Last edited by d0gbreath; 10-26-10 at 03:12 PM.
An easier way of putting it would be to ask who is more in favour of the US Constitution today, the Left Wing or the Right Wing?
Who would you pick?
While the Left may try to take credit for any positive historical events, the fact is that their past has been more than a little checkered, just as their present is today.
Well, the amusing part is just how often people try to take credit for the past events. "Liberals were this_____" "Conservatives were this _____" "Libertarians were this ______."
"We all of us know down here that politics is a tough game. And I don't think there's any point in being Irish if you don't know that the world is going to break your heart eventually."-Daniel Patrick Moynihan, December 5, 1963
In America, in particular, the meaning of political party positions has changed a great deal. Nor does "left" or "right" or "liberal" or "conservative" mean quite the same thing here as it does in Europe, or as it did in 1776-1812.
The philosophy the Founders followed is now referred to as "classical liberalism", and it is widely argued that it has more in common with the modern political philosophy of American Conservatism than with any other.
In America, Liberalism has, quite frankly, morphed into a Social Welfare philosophy, which the "Classical Liberals" would not have supported at all.
Some have tried to tie the Founders' classical-liberalism to the Libertarians, but the Founders were too pragmatic really, and most of them accepted a certain amount of moralism in government.
While modern American Conservatism may not be an ideal fit to the Founders political views either, it is probably closer in reality than any other.
Fiddling While Rome Burns
Carthago Delenda Est
"I used to roll the dice; see the fear in my enemies' eyes... listen as the crowd would sing, 'now the old king is dead, Long Live the King.'.."
Classical liberalism is a far walk from the land of the modern left wing. I always associate it with minimal government, economic freedom, and a starkly honest view of human nature. It is about as close to in line with my personal political bneliefs as possible. I can only hope that if THIS depression is like the great depression, perhaps it will undo to the definition of "liberalism" what the former did. For the sake of my kids.
And where is there a conservative candidate advocating the violent overthrow of the government simply because they can't get elected? I would not take the notion of potential revolution off the table as something the American People could do, but it would take something like a President making a power grab to become dictator or severely hamper the democratic process for me to even begin to even legitiamtely THINK of such a thing.1) The Founding Fathers revolted because it was the only way they could get representation in government. At that time, the British Parliament was making laws for the colonies without input from the colonies. This is why the cry of the colonies was "No Taxation Without Representation. It was the "Without Representation" that the Founding Fathers had a problem with the British Empire.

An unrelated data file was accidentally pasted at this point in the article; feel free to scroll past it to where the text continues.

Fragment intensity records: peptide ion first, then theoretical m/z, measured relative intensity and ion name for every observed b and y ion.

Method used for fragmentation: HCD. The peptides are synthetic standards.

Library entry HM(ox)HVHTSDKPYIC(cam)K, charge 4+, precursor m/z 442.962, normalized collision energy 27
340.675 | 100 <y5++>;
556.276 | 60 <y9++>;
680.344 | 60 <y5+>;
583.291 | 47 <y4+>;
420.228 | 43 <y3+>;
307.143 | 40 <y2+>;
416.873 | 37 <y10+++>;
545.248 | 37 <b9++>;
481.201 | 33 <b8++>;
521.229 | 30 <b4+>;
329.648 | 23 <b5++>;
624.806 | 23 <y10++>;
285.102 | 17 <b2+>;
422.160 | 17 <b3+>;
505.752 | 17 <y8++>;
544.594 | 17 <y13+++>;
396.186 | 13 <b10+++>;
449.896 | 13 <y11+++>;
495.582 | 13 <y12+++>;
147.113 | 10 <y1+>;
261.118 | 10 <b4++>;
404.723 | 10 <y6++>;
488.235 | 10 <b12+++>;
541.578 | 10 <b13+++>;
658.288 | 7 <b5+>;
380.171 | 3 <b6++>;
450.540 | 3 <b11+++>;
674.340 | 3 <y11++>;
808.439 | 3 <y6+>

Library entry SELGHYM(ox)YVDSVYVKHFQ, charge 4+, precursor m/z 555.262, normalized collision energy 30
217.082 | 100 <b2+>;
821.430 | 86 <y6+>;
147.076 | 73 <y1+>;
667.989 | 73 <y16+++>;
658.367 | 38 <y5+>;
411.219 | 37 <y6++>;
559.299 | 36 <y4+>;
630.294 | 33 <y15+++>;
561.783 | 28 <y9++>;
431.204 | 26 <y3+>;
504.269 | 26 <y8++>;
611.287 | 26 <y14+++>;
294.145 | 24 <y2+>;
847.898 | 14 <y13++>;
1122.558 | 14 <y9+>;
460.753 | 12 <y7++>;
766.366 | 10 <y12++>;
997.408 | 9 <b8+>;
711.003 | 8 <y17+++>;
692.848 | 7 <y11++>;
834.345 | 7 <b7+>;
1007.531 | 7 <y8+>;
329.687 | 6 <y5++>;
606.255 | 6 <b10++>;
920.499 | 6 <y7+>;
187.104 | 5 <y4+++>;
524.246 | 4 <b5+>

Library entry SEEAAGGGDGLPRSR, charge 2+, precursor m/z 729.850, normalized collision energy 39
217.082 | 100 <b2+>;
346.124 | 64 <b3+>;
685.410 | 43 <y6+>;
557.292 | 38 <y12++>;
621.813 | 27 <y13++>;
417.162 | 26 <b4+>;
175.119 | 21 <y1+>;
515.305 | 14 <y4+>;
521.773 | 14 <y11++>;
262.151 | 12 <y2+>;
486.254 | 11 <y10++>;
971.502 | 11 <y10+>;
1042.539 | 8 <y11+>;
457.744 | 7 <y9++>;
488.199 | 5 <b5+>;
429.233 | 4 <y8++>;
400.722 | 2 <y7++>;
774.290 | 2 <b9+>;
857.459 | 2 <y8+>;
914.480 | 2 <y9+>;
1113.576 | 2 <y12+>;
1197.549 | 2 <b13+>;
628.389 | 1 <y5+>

Conservatives, however, have ample opportunity at representation in the federal government. It's not Taxation Without Representation when your party is so unpopular that it's candidates don't get elected. That's a different issue entirely, and not that should be resolved with firearms.
Really? They are? Please provide the links. This candidate in the thread specifically laid out this was not a "first option" but that simply in a theoritical sense he doesn't think any options should be removed from the table. What Conservative Candidate IS advocating this as a first option and specifically to avoid compromise?2) The Founding Fathers did not revolt as the first option. The Continental Congress made several attempts at diplomacy with the British Parliament in order to come to a peaceful solution. Indeed, Joseph Galloway put forth a plan in which the American colonies would adopt an American Parliament that would be loyal to the British Crown. The Founding Fathers sought a compromise to ensure there was no need for war. Unfortunately, the British Empire took the actions of the Continental Congress as acts of rebellion itself and refused to compromised.
Conservative candidates, however, are putting forth the option of rebellion as a way to avoid compromise.
You are making a very well reasoned and sound argument, the issue is you're making it against a strawman.
"I am appalled that somebody who is the nominee...would take that kind of position"
"A court took away a presidency"
"...the brother of a man running for president was the governor of the state..."
It's horrifying because Trump is blunt instead of making overt implications.
Without the above quotes, it seems that it's unanimous that the American Revolution was fought by the (classical) Liberals.
Back to the fun...
Anyone know of a revolution that was fought by a conservative right wing? You know, the keepers of the status quo?
If Republicans attempt to use violence to impose their politics on the American people, we will defend ourselves and uphold freedom. But they remain welcome to express their views peacefully and participate in our democracy.